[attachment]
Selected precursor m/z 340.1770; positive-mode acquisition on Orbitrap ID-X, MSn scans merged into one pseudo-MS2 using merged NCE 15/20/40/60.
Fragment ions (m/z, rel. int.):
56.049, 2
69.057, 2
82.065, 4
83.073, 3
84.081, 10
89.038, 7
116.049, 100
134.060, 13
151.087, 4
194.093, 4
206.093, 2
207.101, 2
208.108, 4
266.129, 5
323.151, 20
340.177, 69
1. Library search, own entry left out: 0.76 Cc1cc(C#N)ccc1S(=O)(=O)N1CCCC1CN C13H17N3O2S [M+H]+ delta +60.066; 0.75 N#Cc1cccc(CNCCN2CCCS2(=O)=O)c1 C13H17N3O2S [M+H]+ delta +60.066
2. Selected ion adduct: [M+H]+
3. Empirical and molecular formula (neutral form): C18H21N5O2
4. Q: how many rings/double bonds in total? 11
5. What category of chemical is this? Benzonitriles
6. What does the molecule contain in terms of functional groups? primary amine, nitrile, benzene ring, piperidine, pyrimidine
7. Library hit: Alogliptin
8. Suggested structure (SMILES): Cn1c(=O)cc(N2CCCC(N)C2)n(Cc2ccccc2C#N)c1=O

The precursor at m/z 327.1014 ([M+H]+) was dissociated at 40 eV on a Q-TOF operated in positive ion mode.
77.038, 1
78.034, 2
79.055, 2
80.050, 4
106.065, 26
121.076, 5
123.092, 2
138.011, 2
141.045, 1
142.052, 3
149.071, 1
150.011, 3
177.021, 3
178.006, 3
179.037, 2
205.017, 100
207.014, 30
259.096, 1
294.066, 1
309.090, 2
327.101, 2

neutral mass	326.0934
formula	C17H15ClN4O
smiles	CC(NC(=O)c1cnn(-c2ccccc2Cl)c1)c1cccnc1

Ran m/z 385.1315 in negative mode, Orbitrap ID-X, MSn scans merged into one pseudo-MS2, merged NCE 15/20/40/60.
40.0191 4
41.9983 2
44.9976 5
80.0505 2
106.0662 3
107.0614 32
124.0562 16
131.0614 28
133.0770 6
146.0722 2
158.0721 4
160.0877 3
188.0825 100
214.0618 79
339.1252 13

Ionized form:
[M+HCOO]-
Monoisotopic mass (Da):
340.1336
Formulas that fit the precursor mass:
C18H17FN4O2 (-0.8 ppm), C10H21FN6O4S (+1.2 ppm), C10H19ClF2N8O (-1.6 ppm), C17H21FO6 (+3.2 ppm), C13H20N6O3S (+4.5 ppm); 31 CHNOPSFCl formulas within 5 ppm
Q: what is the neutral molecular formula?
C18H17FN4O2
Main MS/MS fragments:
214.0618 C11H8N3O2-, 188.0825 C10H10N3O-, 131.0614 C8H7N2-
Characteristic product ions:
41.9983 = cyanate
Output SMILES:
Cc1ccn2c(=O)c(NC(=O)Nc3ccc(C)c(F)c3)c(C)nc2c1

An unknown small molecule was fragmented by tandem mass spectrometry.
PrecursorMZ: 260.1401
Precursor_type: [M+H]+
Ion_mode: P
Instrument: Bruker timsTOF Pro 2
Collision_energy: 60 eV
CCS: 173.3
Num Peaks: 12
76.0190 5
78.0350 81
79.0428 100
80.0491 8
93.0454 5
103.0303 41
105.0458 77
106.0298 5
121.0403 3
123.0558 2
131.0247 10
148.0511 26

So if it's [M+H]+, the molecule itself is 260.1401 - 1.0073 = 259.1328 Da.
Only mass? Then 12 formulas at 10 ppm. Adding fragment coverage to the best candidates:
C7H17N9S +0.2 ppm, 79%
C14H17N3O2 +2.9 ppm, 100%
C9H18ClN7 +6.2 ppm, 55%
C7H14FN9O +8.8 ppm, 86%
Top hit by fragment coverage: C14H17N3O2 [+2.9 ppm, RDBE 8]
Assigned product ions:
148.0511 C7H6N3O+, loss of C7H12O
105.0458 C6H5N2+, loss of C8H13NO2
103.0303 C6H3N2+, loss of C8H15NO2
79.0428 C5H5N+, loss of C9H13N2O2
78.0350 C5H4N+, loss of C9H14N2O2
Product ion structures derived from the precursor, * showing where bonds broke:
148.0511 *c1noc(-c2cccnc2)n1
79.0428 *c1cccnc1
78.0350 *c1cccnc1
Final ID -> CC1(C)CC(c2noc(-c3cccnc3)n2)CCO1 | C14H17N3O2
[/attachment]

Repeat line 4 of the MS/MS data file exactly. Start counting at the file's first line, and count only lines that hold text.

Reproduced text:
69.057, 2